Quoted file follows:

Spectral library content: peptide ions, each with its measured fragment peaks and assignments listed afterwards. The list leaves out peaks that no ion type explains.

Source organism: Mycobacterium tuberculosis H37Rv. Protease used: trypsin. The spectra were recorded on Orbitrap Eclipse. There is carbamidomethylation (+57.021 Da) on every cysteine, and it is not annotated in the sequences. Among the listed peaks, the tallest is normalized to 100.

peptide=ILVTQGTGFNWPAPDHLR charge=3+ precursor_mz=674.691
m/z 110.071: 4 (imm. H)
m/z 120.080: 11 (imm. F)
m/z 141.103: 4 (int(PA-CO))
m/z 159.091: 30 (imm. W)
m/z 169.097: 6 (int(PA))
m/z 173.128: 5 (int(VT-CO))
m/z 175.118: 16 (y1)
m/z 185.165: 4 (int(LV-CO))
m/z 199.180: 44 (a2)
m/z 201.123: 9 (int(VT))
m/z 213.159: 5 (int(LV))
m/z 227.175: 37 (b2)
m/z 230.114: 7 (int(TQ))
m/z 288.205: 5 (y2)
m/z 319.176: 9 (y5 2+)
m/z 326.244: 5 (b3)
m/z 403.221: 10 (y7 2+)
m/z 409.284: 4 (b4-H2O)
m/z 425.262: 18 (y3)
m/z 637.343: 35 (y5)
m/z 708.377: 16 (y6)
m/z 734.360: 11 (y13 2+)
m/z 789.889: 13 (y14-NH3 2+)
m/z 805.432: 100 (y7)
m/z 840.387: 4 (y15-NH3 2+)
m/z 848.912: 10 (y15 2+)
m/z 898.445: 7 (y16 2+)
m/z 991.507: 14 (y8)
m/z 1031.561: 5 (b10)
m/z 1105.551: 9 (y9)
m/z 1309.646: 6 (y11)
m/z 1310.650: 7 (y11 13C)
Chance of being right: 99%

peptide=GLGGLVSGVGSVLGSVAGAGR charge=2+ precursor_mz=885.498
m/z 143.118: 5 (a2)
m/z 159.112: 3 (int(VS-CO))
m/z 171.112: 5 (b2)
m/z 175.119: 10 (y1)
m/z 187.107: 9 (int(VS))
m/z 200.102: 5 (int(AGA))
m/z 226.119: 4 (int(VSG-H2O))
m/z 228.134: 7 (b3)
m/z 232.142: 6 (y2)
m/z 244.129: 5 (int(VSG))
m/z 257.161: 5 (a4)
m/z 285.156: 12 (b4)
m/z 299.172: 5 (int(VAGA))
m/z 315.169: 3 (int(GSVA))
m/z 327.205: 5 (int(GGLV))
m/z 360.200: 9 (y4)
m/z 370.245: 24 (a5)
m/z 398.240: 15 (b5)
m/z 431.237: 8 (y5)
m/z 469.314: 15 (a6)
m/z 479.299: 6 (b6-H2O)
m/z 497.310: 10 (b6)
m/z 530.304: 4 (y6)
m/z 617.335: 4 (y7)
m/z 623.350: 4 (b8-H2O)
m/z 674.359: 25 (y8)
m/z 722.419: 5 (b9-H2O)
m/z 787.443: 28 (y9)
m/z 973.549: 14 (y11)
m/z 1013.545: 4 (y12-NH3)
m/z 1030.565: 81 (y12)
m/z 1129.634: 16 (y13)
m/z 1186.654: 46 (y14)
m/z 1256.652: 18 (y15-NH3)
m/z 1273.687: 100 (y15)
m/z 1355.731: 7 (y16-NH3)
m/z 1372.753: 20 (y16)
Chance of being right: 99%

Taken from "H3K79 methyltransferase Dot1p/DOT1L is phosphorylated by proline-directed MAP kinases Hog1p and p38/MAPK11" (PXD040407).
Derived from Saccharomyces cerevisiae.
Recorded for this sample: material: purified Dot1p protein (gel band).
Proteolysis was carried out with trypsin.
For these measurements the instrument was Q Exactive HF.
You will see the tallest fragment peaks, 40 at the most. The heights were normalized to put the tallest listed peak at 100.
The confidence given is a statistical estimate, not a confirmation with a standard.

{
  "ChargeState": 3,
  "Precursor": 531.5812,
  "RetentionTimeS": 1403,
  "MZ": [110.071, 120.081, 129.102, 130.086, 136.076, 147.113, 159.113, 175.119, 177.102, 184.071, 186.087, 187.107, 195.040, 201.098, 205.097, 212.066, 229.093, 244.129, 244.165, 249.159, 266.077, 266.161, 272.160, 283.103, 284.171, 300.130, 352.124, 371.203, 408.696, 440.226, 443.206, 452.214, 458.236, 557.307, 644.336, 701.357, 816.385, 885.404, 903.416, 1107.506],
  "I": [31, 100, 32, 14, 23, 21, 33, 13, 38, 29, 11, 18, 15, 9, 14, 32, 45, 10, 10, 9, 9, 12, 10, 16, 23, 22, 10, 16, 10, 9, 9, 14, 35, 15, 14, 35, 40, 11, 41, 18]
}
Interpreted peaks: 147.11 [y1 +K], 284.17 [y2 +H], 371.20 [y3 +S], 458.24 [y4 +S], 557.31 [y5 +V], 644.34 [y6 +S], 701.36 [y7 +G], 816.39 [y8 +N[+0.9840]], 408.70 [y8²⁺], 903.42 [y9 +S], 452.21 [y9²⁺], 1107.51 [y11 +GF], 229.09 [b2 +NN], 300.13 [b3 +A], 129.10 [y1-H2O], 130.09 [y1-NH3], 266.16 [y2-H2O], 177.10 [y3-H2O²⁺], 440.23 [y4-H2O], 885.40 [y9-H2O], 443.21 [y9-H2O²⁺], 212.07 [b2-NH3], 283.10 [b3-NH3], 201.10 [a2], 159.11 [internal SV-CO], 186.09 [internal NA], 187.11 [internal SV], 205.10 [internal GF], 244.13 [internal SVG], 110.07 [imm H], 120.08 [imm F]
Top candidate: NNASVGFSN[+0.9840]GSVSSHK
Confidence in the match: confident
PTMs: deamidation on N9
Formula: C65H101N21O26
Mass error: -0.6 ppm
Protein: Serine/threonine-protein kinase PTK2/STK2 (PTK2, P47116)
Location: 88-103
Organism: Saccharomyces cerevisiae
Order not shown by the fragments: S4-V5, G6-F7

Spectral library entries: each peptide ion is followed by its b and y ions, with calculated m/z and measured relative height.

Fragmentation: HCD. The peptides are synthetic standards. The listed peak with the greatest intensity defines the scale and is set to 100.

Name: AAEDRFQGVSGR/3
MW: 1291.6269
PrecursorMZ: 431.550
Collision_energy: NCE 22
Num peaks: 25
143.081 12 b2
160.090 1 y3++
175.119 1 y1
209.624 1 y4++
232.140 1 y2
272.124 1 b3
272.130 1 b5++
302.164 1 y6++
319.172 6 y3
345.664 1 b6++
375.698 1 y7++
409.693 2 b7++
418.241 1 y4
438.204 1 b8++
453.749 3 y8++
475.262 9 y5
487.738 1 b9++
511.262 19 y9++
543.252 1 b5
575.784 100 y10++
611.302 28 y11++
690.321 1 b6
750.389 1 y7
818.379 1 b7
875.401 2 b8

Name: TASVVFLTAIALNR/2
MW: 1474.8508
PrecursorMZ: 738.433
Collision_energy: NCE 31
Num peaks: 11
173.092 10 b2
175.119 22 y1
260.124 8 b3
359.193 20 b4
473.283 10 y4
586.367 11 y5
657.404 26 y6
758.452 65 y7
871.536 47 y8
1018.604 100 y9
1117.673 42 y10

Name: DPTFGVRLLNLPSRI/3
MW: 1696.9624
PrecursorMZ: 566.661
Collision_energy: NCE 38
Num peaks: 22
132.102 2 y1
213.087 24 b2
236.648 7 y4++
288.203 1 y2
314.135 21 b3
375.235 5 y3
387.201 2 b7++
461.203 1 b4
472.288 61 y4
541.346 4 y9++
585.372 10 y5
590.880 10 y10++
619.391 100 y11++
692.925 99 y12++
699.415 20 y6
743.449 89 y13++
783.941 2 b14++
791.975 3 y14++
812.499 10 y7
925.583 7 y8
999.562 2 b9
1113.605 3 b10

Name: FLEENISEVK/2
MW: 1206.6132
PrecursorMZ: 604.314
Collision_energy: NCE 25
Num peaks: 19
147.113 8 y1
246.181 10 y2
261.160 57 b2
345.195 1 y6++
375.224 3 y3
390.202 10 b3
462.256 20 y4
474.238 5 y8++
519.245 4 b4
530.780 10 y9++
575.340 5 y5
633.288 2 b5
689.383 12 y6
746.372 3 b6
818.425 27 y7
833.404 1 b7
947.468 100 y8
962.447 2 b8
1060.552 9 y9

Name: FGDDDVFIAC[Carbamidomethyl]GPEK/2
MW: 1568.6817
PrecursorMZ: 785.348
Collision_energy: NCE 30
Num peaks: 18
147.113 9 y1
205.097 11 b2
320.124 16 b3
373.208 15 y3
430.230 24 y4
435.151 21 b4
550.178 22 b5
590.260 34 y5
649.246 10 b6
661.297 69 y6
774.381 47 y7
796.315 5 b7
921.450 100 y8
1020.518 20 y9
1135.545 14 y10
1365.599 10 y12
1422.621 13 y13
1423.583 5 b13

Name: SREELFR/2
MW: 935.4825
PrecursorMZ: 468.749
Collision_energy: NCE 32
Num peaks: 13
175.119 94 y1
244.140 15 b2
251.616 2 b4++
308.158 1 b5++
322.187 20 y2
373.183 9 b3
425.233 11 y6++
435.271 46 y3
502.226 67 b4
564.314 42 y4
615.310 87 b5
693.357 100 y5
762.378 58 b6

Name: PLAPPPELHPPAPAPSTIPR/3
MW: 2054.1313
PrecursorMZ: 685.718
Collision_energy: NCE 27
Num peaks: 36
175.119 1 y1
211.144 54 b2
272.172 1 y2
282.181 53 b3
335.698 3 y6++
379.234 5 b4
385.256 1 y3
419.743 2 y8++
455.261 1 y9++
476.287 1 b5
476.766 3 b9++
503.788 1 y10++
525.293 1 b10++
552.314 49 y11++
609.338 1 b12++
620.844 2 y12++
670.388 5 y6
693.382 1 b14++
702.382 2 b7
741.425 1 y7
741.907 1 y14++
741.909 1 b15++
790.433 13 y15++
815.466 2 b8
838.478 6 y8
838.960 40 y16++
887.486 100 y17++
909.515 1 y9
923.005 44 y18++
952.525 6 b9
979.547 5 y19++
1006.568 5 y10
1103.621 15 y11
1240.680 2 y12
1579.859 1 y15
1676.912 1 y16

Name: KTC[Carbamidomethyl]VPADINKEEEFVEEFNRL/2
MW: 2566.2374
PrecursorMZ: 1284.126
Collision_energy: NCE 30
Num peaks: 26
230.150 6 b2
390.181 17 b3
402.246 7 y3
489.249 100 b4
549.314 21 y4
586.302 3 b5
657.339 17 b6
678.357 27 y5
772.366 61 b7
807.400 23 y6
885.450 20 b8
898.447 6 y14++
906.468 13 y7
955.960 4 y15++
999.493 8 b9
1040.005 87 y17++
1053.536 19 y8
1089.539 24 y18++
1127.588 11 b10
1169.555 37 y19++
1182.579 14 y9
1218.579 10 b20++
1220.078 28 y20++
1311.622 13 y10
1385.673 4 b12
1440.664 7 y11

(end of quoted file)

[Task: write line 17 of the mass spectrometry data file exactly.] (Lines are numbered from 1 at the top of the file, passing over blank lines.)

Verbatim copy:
m/z 288.205: 5 (y2)